Empathetic Storytelling and the Moral Imagination
Oxford’s Fierce Compassion – Series of Student Insights to the Skoll World Forum 2016.
MBA student Yasmin Kumi gives her perspective on the Skoll World Forum seminar session ‘Empathetic Storytelling and the Moral Imagination’.
“There is emergency and pain everywhere – but there also is the consistent possibility of solution”, says Gary Gottlieb, Chief Executive Officer of Partners in Health. Each year the Skoll World Forum brings together an array of social change makers from around the world who have a compelling vision to make it a better, more equal and more moral place. But how can we make sure that every single citizen on the planet has the same ambition?
It is important that we tell our stories and engage the people around us on uncomfortable truths. Artists such as Cori Shepherd Stern (Producer, Bend the Arc) do wonderful work to achieve just that – her touching piece about Partners in Health tells the story of a young Peruvian who nearly dies because of year-long treatment with the wrong medication. Even in the 2min-truncated version of the film shown during the session, many of us in the audience had tears in our eyes.
Moral imagination, in a way, means that we constantly need to find our own avenue back to our moral selves and open up to our own emotions. Even more importantly, we need to ensure that we help others to do so by telling “stories that have the power to shift people’s thinking”, as Lynette Wallworth of Sundance/Stories of Change puts it. What becomes clear from listening to her and the other panelists is that we probably all do great work in our own organizations, manage to change the lives of people who need our support and find self-fulfillment in that. But if we do not become multipliers of the vision behind social change making by telling our stories, how will we touch others outside of our own microcosm?
How do you tell your own story to engage others on social change, the world’s most important endeavor? How do you find a way to make it real? Without doubt, Sonita Alizadeh, who is 19-years old although seeming to have the wisdom of a 90-year old, has found the answer to this. Having escaped to be sold off to child marriage at the age of 16, she became a rapper telling her story in the local language of her country. After the session I watched the video on youtube that eventually helped her to be invited to the US and go to school – and even though I do not understand a word of what she raps about, I immediately felt captured and engaged by just watching it. I wondered how she managed to do that.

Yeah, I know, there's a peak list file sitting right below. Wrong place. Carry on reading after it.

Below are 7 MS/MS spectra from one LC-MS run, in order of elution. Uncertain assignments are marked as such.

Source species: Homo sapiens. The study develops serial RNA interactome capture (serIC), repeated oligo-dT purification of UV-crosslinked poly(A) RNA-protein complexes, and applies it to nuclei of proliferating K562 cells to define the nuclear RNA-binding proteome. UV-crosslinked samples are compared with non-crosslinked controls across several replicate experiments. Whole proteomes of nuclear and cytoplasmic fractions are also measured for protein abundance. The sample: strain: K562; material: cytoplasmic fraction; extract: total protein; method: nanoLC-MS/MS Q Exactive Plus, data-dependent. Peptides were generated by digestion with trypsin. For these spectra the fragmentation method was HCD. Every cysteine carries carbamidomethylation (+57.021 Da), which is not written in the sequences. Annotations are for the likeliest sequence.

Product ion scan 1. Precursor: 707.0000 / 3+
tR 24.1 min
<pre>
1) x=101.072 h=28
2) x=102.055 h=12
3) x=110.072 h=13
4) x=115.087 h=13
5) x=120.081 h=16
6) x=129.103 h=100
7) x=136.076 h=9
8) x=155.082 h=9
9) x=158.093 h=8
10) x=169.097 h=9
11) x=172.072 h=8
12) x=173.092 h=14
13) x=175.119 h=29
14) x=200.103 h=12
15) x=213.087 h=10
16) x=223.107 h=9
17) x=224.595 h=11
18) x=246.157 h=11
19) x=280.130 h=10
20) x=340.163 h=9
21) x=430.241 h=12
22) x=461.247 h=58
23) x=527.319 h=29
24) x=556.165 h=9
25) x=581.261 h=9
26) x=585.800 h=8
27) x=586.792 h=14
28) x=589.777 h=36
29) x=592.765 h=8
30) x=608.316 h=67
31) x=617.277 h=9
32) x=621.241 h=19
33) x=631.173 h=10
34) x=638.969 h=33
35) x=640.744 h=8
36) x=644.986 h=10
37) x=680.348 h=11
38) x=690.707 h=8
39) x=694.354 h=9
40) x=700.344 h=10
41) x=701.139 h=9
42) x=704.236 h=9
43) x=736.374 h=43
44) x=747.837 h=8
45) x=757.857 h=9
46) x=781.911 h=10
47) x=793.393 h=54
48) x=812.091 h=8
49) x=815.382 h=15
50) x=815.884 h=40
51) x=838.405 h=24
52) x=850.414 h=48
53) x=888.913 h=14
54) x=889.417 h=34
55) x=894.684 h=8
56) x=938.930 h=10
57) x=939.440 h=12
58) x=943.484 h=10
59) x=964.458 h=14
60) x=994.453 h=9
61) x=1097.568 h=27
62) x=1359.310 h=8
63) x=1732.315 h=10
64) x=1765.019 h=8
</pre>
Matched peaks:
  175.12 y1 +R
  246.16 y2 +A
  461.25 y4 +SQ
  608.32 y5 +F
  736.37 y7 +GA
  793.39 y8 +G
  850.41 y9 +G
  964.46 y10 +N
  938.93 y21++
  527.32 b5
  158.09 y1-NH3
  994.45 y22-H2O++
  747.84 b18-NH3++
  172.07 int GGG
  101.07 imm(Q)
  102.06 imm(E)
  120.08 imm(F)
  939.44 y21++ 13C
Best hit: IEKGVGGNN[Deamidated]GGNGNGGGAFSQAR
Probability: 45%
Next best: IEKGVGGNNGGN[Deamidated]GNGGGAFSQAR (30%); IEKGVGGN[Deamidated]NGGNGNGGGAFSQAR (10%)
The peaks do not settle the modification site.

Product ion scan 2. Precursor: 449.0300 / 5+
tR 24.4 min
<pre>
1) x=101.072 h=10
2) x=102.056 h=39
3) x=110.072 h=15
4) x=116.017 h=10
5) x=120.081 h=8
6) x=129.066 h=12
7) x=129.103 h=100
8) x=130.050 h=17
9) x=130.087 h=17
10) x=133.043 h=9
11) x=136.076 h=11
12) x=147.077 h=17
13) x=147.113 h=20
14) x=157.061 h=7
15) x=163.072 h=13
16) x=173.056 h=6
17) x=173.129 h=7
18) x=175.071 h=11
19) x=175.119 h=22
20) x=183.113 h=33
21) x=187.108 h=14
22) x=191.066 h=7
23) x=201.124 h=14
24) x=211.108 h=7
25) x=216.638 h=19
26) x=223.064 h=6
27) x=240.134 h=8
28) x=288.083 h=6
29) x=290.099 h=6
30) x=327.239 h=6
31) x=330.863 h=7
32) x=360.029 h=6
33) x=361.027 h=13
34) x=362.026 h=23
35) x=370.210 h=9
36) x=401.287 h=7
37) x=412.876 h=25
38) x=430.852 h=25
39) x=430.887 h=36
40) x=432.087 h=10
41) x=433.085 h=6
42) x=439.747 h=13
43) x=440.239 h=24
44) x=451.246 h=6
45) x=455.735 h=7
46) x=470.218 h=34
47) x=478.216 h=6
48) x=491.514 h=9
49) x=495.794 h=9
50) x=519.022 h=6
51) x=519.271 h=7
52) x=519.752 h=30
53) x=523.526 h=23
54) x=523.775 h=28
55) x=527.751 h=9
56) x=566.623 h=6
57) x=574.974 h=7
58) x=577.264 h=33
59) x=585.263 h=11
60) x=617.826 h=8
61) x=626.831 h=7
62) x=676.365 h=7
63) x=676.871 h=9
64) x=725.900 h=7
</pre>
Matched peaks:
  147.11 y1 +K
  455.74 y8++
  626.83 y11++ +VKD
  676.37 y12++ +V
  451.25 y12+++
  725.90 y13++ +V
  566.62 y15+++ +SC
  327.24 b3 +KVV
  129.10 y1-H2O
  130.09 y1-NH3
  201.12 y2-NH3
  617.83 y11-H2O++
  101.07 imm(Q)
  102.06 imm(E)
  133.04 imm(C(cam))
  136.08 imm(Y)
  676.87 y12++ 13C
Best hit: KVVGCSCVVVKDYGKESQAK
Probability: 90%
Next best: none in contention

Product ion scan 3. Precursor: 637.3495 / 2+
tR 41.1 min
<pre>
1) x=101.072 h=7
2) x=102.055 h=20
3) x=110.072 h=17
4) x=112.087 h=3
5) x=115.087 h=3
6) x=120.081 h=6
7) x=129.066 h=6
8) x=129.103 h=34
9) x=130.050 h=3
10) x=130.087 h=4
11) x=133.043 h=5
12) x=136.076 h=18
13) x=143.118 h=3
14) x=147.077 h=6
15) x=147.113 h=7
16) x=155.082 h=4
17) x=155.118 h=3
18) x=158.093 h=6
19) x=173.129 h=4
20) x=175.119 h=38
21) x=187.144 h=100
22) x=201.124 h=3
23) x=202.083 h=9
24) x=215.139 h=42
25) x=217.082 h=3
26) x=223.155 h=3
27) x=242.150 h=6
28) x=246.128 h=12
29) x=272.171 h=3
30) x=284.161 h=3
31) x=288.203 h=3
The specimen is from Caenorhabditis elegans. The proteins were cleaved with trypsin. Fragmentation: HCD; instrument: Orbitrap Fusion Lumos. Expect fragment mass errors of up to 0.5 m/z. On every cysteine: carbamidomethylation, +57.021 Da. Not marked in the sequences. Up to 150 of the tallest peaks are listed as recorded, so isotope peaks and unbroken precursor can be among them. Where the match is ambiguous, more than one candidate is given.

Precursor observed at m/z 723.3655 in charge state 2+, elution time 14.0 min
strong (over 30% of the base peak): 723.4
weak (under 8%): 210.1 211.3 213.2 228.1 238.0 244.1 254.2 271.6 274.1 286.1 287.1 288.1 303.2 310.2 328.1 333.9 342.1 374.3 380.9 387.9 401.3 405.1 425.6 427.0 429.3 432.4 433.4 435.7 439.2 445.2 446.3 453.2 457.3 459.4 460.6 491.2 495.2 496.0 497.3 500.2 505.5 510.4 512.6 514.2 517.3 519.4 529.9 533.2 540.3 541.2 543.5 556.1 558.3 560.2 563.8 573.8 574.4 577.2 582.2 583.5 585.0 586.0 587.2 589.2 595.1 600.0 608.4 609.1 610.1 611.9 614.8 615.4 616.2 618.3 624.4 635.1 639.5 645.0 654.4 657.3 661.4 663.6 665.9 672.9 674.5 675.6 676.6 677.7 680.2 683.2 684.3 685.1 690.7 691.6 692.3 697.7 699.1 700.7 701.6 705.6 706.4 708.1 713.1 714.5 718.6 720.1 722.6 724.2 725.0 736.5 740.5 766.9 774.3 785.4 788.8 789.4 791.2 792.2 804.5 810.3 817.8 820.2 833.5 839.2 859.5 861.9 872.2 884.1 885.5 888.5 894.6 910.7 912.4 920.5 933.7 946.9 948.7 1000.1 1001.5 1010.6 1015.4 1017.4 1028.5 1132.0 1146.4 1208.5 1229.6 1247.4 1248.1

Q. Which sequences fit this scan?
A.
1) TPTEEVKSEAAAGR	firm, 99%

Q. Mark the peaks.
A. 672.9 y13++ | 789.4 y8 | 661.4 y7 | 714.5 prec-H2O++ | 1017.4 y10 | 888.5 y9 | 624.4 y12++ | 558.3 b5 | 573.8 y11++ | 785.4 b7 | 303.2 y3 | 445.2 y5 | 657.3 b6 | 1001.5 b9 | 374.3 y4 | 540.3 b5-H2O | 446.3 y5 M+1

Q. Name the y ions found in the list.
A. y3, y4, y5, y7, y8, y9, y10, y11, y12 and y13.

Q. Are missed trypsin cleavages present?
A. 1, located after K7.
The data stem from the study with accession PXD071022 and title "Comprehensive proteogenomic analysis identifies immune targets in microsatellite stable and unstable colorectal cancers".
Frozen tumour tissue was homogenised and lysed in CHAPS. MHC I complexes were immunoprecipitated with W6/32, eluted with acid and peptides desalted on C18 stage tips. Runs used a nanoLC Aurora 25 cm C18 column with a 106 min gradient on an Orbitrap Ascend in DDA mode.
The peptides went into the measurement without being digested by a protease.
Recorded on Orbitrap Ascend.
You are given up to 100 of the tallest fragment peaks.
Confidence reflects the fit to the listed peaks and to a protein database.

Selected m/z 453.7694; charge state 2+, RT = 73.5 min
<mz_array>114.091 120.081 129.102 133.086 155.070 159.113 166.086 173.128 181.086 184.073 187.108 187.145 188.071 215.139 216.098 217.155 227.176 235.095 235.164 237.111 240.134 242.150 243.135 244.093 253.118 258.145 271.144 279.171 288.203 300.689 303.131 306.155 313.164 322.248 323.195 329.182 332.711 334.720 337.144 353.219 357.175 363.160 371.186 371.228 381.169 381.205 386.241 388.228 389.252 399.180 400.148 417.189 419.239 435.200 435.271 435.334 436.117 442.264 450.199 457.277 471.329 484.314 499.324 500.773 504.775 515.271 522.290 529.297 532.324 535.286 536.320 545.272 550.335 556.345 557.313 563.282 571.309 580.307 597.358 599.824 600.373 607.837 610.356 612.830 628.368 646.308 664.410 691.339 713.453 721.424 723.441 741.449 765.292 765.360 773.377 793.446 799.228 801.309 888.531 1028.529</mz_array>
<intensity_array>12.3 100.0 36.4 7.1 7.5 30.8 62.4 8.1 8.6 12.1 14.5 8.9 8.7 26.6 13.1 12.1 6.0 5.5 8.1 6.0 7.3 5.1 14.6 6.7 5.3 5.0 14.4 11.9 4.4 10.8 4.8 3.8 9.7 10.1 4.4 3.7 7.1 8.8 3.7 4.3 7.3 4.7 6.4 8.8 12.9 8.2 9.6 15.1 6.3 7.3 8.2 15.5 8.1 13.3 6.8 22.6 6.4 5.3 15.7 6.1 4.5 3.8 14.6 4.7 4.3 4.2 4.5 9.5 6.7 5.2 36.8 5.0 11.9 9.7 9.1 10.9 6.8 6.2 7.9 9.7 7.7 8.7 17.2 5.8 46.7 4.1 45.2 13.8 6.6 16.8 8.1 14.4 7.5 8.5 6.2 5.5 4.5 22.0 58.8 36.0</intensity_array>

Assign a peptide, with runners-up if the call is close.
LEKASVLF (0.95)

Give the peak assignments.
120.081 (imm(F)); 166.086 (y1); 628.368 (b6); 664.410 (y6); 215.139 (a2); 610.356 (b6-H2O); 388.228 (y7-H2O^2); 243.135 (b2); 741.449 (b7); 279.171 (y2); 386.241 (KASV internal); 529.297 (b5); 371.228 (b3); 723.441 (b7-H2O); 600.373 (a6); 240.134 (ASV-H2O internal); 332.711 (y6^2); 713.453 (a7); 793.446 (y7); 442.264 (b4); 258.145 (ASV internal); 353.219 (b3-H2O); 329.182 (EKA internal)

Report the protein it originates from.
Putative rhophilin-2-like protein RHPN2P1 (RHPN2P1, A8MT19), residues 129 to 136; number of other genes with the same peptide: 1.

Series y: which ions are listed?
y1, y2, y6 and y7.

Luckily, Sonita was kind enough to share her secrets with us – most importantly, she told us about her dream book. The dream book is “her map on how to achieve her goals” – anything that is captured in this book has to be thought about, believed in, spoken about and worked on. In a way it seems that anything written in that book becomes a commitment. It seems that the dream book is the source of Sonita’s incredible authenticity.
And that, after all, is what counts. There arguably is a wide range of possibilities of how to tell your story to be a multiplier of social change – and we all have to figure out which option is best. But if we really want to capture the people around us, then the source of all that will be to have the authenticity of Sonita. And for that to be possible, we need to learn to be as disciplined as she is with one thing: internalizing our vision and our values again and again. It can be through a dream book that we look at every day, it can be the frequent active memory of an experience that led us to do what we are doing, it can be a place where we find peace and feel closer to our own social vision again.
Whatever you choose, have the trust that regularly revisiting that source of your drive and energy for social change will help you to be authentic; and that will enable you to captivate each and every single person around you when you tell them your story, no matter how you tell it.